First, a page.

The final major consideration is what type of riding you will be doing. Are you going on an off-road adventure through the mountains? You’ll want a very different electric bike than you would need if you’re riding on paved roads the whole time. Most bike tours are going to be on paved roads, but you should always research the area in detail during your planning process.
EcoBike offers three e-bike models. The Vatavio fold-and-carry electric bike (pictured above) is innovative and well constructed. The Elegance (pictured below) is a classic design with step-through frame, offering an easy, comfortable ride. The AdventureÂ’s revolutionary frame design allows for true versatility, going from the pavement to mountain trails with ease.
The Ancheer Power Plus can be ridden in pedal-assist mode or fully electric. The removable battery can be charged on or off the frame in 4-6 hours and you’ll get up to 31 miles from a single charge (15 miles if you don’t want to pedal). It’s a great bike for short commutes and light off-roading, though if you’re tall, you may find the one-size-fits-all approach doesn’t fit you.
If the bike is in fact similar to the EB-5, then it is probably a great around-the-city or campus electric bike, but perhaps not the best long distance commuter for rough roads. Though considering the bike won’t ship for at least another 4 months and the US shipping cost will bring the total price of the Spark Drive Mini to $499, impatient riders might be better off with the equally priced and Amazon-shipped EB-5 anyways.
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The National Institute for Transportation and Communities believes ebikes remove barriers to cycling, such as physical limitations and challenging topography. The results of a recent survey “indicate that, by reducing the physical demands on the rider, e-bikes are encouraging more people to replace car trips with bike trips,” it says. The survey found that 37 percent of frequent cyclists and 27 percent of non- or seldom-cyclists who bought an ebike now primarily use their ebike to commute to work, an encouraging sign for transportation officials who want to increase bicycle commuting. (May 18 is National Bike to Work Day.)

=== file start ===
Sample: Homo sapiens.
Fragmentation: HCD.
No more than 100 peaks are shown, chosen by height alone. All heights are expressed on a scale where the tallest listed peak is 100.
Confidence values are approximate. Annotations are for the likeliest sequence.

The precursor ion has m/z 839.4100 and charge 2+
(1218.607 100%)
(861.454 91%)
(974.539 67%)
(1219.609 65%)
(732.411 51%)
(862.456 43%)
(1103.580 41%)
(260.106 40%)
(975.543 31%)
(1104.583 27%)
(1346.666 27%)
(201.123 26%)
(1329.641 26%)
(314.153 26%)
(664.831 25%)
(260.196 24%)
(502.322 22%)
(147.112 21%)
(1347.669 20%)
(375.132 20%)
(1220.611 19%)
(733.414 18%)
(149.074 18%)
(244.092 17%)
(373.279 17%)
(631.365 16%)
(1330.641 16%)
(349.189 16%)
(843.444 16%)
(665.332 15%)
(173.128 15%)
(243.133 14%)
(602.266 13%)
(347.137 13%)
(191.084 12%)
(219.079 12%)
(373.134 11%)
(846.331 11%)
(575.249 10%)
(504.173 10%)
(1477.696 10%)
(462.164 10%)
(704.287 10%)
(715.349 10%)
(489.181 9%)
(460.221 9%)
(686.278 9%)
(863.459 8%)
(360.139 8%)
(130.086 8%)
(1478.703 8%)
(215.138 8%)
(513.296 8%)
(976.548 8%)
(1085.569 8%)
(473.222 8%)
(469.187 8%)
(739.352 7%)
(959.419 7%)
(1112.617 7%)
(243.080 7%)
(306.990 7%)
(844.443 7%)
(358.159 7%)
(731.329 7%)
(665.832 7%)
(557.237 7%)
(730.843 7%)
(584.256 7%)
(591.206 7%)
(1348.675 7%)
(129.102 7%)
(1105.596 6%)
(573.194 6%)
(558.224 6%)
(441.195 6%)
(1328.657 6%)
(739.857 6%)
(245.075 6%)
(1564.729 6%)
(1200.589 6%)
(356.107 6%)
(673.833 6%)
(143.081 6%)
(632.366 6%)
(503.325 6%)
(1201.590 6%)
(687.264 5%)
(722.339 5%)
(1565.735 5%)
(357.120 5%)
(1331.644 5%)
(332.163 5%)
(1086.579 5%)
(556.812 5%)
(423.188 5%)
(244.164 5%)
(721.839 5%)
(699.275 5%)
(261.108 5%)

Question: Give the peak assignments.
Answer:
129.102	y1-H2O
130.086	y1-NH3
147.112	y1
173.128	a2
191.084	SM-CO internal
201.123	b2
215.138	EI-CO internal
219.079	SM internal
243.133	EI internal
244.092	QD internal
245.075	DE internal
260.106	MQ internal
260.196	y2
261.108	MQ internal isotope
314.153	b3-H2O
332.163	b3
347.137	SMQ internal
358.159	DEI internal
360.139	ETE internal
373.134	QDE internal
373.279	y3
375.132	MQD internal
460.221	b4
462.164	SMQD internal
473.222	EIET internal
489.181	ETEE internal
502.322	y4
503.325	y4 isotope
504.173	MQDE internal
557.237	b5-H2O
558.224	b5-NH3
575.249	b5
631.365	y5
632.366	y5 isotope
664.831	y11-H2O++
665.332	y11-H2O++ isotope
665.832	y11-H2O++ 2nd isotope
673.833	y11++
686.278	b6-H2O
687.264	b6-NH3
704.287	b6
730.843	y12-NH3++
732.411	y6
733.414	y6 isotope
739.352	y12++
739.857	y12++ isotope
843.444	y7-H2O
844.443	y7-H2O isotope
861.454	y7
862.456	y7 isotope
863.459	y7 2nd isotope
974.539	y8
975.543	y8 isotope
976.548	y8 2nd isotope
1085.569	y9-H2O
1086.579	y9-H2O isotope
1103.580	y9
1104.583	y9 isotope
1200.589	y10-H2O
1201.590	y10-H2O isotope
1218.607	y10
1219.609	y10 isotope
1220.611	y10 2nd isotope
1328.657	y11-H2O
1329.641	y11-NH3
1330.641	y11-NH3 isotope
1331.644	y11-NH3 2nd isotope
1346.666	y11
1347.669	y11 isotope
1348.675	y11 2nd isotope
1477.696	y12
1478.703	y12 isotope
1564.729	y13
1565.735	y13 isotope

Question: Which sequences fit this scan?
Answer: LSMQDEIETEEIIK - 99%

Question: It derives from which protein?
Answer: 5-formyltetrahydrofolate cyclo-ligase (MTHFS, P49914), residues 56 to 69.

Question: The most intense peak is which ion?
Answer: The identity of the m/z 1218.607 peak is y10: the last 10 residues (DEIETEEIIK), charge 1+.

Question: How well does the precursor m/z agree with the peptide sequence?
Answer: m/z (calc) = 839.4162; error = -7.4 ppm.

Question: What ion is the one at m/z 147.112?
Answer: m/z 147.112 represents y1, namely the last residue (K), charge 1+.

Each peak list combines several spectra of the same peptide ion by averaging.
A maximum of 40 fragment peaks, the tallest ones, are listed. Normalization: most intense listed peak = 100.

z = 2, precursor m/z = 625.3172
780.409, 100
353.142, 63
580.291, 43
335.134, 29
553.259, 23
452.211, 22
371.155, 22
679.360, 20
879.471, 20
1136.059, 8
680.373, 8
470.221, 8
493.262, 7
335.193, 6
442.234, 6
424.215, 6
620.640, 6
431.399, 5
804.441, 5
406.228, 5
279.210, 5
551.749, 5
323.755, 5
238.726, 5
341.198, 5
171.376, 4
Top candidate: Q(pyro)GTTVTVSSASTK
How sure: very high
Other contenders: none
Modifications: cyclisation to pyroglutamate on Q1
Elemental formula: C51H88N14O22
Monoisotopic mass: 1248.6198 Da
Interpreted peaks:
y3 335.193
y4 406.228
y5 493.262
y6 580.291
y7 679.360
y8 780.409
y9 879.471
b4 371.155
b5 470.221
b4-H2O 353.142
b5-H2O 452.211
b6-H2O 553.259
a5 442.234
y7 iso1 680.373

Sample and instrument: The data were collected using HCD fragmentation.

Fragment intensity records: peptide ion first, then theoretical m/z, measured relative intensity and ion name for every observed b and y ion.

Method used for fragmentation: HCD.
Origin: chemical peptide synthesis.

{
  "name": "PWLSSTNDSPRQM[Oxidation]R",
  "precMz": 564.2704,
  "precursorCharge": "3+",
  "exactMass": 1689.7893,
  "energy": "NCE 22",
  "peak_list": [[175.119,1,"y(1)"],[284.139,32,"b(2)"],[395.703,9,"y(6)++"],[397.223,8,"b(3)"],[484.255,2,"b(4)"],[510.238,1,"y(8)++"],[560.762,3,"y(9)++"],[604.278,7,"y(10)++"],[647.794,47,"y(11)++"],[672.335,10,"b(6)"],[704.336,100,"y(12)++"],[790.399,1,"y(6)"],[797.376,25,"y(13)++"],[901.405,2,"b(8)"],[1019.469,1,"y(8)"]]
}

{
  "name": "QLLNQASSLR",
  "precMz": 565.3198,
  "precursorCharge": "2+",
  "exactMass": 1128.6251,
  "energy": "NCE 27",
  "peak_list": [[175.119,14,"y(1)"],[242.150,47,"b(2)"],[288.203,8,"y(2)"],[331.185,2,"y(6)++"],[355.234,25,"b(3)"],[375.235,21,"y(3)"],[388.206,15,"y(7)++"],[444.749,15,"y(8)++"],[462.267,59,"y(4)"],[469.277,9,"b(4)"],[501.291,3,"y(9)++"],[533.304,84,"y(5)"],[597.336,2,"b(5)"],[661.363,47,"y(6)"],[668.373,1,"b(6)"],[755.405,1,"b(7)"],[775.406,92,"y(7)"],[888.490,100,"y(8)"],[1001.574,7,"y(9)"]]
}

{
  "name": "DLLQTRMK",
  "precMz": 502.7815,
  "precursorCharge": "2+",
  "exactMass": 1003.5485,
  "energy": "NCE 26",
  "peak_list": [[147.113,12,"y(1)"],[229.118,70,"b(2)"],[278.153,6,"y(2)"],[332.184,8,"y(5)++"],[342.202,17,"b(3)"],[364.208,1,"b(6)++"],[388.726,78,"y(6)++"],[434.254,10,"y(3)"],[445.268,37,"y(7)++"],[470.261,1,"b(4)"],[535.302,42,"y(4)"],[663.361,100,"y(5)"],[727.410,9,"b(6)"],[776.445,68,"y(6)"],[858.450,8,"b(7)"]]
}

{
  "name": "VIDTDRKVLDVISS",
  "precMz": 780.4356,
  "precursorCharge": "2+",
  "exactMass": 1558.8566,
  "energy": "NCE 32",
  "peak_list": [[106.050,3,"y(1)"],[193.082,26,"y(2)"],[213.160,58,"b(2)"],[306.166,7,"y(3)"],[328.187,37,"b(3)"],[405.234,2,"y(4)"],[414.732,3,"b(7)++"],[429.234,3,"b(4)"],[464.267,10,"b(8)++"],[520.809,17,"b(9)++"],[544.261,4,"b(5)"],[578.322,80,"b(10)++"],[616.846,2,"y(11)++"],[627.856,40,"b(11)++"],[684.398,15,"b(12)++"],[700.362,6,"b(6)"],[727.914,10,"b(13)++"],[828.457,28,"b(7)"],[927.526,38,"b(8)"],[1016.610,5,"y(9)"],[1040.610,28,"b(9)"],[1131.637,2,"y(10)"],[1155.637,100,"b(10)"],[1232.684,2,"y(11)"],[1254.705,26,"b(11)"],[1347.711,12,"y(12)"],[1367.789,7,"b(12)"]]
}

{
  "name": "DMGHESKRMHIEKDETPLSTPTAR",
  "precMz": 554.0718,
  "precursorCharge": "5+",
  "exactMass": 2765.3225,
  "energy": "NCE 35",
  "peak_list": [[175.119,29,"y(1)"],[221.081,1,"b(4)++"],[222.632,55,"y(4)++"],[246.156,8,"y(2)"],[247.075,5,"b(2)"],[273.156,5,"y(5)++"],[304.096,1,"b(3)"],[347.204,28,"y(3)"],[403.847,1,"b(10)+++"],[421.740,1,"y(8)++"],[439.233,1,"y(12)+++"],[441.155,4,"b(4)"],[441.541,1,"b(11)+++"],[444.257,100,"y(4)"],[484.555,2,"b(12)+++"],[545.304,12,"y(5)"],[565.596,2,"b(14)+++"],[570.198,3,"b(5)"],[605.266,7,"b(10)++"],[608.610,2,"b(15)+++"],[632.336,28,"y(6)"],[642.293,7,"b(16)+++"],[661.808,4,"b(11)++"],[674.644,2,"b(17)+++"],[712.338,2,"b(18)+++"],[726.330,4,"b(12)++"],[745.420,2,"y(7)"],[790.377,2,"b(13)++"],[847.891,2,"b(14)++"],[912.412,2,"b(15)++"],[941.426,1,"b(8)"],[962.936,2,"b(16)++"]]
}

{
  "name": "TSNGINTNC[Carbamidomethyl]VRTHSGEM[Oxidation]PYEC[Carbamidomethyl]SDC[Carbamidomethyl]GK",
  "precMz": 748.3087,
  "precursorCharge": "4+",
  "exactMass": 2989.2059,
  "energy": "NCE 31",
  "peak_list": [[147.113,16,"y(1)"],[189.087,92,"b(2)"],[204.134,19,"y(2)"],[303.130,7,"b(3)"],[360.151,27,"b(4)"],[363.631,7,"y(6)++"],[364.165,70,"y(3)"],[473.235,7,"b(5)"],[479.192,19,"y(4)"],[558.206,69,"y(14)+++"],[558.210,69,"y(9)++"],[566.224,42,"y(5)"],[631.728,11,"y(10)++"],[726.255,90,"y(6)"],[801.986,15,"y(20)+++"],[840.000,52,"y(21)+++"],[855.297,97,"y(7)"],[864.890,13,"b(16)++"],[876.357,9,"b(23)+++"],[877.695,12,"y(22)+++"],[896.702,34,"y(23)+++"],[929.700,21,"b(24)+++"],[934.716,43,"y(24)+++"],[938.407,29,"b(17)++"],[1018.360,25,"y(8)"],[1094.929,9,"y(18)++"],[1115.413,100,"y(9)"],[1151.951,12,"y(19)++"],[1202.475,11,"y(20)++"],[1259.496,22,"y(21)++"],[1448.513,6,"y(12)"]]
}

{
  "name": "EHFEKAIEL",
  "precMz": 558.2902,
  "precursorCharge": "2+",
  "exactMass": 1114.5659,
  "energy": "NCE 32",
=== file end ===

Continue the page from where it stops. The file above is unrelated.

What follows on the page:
And then add in all of the other e-bike parts including motors, batteries, throttles, speed controllers, etc. All of these parts are mass-produced in China. They simply aren’t available in the US and no one is designing them or manufacturing them. The US would likely have to start by reverse engineering the Chinese products and learning how they produce them. How’s that for irony?
There remains an element of myth around them, however. For some, it's cheating; for others, it's like riding a motorbike. Neither is true. Electric bikes offer battery-powered assistance, which means the engine gives you a power boost when you pedal. While this jacks up the price, they're a simple, quick and fun way of commuting, exploring the countryside, or even going off-road.
It’s impressive just how traditional a finish they’ve achieved for a pedal-assist bike, especially considering the motor uses Kinetic Energy Recovery to charge itself (like F1 Cars). Firing up the motor is achieved by back-pedaling three times (while travelling over 8mph). It’s a neat idea, and a clever way of doing away with those cables and switches, but in reality it’s fiddly. Riding in the city we occasionally felt ridiculous on a busy street pedaling backward rather than forward to kick off the assist. It’s also a chore getting the bike to speed and going through the motion to activate in tight spaces such as underground garages or on an incline.
Cargo bikes and city bikes are common in the e-bike space, but until recently we haven’t seen that many performance road bikes. The Giant Road E+1 is a pedal-assist performance road bike that’s made for more than just commuting; the powerful motor can rank you up to 28mph very quickly on the highest setting so you can rip the flats, join your local group ride, or blast through the mountains with far less effort than a traditional road bike. Don't expect it to feel like a 16lb race bike when you lean it into high-speed turns, but the endurance-oriented geometry allows for an aggressive position on the bike and keeps the it nimble and agile at high speed.